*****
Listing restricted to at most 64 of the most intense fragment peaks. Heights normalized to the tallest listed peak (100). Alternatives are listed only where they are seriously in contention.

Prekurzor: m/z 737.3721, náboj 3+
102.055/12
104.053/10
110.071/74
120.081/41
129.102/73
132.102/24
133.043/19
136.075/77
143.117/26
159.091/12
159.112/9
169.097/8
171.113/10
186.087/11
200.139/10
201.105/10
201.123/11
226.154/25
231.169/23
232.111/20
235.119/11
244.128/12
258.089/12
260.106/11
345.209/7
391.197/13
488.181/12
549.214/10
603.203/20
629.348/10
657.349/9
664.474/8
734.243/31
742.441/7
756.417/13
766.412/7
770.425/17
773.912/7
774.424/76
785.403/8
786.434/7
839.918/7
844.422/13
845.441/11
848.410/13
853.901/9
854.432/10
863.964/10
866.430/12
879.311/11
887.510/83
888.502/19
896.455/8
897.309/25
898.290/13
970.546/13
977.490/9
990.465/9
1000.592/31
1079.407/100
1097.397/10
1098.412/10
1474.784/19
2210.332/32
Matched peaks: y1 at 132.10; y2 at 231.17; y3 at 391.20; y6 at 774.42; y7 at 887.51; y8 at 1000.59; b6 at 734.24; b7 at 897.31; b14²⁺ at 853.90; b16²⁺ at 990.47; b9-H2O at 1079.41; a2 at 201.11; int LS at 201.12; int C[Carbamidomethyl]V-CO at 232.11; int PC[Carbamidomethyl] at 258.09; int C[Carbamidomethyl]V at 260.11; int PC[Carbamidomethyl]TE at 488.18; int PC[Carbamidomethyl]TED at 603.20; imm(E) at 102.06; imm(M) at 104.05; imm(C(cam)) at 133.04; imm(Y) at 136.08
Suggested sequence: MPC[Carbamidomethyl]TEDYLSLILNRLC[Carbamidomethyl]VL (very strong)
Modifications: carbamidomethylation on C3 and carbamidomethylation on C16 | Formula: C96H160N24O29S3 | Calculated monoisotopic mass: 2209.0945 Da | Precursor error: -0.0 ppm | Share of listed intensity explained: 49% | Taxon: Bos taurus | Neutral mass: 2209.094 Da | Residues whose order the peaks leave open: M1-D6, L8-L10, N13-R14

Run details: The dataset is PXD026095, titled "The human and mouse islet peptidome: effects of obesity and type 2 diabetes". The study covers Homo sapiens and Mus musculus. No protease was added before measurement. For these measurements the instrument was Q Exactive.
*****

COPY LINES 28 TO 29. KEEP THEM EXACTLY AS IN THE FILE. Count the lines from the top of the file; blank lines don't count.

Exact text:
391.197/13
488.181/12